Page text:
Benefits of a corporate trustee
By using a corporate trustee, you’re less likely to mix your non-super and super assets together. This final problem is quite common with individual trustees.
You might look through the above list of potential problems and conclude that they’re unlikely to ever happen to you and your SMSF. Fair enough. In all likelihood, people who have fallen prey to some of these issues might have had similar thoughts.
Quite a few lawyers earn a handy revenue stream from fixing many of the problems that arise with individual trustees. From a purely mercenary point of view, some super lawyers might think individual SMSF trustees are a great idea. From a professional point of view most, when asked, recommend a corporate trustee to their clients.
One submission to the Cooper Review recommended that all super funds, especially SMSFs, should have to use a corporate trustee. I very much agree with this sentiment. Unfortunately, the Cooper Review and the Australian Government decided that individual trustees should continue to be allowed.
It’s possible to set up a special purpose company that solely acts as trustee of your SMSF for about a A$650 upfront cost, including about A$400 paid to the Australian Securities and Investments Commission (ASIC).
Special-purpose companies incur an annual ASIC fee of A$43. Alternatively, you can elect to pay the ASIC fee 10 years in advance, in which case ASIC will only charge you A$324, or A$32.40 a year.
This means you can set up your SMSF trustee company for under A$1000 over 10 years, or about A$100 per year. This isn’t excessive.
Converting your fund
If you now think you should convert your fund to a corporate trustee, please be aware that it can incur legal and administration costs. There are also a number of considerations to take into account:
1. Your super fund’s trust deed must allow a company to be used as trustee.
2. Creating a company – it’s better to create a company that doesn’t do anything else; if you use another company that is the trustee of your family trust or runs a business, then your super fund’s assets can easily be mixed up with the company’s other activities.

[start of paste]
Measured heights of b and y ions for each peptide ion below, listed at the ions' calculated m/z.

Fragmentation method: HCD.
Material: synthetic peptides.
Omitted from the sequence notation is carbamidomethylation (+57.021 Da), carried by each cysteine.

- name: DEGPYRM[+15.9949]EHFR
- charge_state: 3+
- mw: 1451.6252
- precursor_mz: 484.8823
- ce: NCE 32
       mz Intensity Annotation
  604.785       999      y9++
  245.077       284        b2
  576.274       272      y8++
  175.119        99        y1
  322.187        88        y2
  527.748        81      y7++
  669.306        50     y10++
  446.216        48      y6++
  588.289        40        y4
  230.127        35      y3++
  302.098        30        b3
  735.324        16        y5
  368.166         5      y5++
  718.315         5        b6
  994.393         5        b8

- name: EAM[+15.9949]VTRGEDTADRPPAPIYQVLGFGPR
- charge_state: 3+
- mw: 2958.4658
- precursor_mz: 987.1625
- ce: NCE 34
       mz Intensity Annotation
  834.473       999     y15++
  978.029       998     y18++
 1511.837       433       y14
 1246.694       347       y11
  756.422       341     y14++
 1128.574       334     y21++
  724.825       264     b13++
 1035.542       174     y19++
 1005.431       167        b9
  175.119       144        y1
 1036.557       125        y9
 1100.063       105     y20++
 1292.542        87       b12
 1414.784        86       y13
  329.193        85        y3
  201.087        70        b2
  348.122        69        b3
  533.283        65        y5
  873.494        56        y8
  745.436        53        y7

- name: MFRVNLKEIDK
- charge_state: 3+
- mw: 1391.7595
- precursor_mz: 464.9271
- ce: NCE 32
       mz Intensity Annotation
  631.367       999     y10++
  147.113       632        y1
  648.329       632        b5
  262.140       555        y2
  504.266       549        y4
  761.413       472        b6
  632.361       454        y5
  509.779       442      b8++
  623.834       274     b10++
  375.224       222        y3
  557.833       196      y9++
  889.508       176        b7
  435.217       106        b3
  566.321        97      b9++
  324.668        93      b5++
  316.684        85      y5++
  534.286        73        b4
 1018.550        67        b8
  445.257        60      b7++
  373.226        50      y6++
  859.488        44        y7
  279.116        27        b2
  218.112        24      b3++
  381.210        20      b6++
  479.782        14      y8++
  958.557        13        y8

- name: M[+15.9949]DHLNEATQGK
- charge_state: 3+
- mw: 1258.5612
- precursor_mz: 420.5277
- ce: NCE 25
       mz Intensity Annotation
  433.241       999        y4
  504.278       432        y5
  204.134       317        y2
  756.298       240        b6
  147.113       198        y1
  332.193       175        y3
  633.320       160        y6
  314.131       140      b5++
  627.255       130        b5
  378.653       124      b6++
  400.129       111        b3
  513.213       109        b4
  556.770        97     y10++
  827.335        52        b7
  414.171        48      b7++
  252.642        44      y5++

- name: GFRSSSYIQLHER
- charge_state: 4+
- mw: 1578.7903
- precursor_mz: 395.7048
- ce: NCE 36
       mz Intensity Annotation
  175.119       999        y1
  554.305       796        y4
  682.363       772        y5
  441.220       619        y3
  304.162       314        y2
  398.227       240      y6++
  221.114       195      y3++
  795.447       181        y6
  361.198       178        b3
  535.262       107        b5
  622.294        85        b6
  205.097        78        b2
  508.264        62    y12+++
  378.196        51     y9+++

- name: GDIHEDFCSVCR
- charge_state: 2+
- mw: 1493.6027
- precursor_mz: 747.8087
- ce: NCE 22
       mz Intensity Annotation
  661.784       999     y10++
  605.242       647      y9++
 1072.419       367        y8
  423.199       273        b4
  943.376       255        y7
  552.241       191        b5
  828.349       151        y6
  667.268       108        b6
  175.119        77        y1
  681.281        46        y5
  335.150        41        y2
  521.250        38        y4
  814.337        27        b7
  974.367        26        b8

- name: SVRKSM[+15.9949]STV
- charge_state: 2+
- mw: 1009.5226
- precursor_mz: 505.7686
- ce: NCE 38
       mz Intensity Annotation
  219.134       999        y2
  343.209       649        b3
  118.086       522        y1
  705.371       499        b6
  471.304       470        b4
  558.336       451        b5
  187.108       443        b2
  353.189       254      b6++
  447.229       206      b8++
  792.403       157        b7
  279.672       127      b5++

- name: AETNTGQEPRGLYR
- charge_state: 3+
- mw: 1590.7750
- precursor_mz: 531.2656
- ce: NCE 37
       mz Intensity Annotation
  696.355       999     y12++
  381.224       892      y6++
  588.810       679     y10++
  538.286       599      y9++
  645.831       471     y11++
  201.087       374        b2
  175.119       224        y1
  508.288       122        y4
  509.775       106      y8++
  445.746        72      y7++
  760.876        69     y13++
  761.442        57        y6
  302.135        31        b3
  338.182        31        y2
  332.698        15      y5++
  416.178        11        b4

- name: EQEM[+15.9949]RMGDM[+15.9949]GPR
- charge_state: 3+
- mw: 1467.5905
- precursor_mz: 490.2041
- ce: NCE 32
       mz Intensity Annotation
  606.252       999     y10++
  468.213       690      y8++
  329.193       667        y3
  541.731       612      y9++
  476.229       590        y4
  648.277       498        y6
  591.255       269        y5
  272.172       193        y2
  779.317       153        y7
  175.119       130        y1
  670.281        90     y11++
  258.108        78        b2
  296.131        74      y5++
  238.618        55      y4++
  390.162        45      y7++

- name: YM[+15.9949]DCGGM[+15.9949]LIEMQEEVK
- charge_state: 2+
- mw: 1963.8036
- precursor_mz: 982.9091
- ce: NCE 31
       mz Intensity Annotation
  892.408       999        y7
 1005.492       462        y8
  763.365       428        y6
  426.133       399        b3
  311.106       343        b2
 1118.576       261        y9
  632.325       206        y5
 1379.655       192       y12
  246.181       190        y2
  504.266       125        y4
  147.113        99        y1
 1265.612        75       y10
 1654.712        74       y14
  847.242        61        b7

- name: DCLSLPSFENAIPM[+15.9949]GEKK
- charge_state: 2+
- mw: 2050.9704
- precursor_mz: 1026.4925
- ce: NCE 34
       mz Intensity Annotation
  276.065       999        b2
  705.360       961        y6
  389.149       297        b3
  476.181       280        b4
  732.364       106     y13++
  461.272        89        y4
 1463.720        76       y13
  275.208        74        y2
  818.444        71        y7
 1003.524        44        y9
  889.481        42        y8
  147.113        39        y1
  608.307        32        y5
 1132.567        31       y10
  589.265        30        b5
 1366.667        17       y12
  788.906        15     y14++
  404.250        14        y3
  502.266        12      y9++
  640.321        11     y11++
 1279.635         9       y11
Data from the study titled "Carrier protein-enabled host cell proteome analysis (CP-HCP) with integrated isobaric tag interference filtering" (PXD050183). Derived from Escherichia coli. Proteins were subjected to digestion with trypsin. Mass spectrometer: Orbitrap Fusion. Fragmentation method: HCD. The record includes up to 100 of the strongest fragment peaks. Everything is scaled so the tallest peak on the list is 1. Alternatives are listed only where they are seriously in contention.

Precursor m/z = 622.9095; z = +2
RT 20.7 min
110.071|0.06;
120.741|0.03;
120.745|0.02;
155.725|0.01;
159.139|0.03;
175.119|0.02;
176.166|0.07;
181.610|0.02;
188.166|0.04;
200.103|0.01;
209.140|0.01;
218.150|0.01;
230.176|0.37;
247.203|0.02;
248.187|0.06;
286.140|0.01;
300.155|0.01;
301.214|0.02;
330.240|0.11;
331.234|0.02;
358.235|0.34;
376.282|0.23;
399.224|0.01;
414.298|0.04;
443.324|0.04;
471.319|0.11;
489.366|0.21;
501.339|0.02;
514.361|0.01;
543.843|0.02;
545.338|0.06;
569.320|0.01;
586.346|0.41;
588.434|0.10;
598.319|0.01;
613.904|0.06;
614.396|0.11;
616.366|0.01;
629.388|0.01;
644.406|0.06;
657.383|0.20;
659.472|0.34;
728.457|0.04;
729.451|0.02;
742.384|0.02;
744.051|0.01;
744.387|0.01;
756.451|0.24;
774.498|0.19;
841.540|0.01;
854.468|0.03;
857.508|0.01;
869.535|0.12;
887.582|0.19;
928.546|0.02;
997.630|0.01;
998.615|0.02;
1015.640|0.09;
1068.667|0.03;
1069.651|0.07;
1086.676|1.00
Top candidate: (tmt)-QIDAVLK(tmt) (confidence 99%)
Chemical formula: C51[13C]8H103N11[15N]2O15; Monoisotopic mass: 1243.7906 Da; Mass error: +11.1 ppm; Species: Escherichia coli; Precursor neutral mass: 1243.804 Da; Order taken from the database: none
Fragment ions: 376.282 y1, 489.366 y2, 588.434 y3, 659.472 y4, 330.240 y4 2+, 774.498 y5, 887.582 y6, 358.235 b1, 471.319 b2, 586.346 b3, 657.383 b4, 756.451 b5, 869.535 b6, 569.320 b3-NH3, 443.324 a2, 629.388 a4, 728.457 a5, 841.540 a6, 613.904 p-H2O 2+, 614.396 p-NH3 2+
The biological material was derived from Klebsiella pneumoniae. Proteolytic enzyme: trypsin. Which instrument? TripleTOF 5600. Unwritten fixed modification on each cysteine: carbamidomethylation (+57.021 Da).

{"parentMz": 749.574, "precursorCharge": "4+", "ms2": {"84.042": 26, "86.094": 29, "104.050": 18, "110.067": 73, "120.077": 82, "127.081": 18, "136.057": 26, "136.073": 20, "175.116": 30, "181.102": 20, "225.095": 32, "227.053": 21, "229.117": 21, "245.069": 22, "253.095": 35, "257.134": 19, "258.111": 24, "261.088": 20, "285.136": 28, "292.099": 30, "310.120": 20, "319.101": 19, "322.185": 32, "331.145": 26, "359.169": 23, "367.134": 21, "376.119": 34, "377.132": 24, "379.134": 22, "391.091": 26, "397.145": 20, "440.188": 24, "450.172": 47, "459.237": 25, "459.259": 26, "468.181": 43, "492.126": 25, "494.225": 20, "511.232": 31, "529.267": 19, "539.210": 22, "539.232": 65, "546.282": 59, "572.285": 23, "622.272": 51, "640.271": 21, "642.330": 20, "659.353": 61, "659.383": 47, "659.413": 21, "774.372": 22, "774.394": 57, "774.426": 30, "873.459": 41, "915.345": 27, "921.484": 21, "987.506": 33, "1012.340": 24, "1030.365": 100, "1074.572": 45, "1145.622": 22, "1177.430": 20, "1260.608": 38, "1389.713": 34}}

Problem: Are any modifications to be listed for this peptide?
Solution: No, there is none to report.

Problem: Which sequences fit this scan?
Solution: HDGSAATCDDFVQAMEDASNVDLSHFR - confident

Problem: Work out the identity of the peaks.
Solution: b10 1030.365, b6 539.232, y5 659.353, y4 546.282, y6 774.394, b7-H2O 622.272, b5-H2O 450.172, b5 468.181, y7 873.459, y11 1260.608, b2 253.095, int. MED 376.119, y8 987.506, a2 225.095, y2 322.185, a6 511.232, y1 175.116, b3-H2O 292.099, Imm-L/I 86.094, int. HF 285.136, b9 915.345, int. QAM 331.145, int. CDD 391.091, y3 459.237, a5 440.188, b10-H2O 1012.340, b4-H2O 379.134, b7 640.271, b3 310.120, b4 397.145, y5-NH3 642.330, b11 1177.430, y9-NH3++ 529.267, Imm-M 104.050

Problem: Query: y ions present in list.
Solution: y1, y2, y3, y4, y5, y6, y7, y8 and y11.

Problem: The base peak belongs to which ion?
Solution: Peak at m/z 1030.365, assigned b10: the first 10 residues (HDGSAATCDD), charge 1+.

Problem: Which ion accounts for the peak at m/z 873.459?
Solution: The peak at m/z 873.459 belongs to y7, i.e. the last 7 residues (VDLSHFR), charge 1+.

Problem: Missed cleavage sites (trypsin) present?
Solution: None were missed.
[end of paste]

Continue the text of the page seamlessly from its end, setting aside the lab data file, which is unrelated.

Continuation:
3. Inform the ATO – you must let the ATO know if your super fund’s trustee has changed.
4. Bank accounts – most banks will want to see the formal resignation of the individual trustees and the appointment of the corporation.
5. Share registries and brokers – most of these will have similar requirements to your bank. However, some brokers insist that your individual trustee account be closed and a new account be created in the corporation’s name.
6. Real estate – any change to a property’s title must be formally registered. In most states and territories, no or nominal stamp duty will be payable, but you’ll need to prove to your State Revenue Office that there has been no change to the beneficial owner of the asset. This task must be completed by a solicitor.
7. Lease documents – any super fund asset that is currently leased will have to be updated to take into account the new trustee. You will need a solicitor to complete this task for you.
An average total cost of between A$1000 and A$3000 can be expected, depending upon how many assets your super fund owns and what those assets are.
Tony Negline has worked in financial services for more than 20 years and has been heavily involved in SMSFs since mid-1994.
Want to learn more about SMSFs? Check out the CPA Australia SMSF Conference and Expo coming to Sydney (10-11 April) and Melbourne (16-17 April) in 2013. For more information, click here.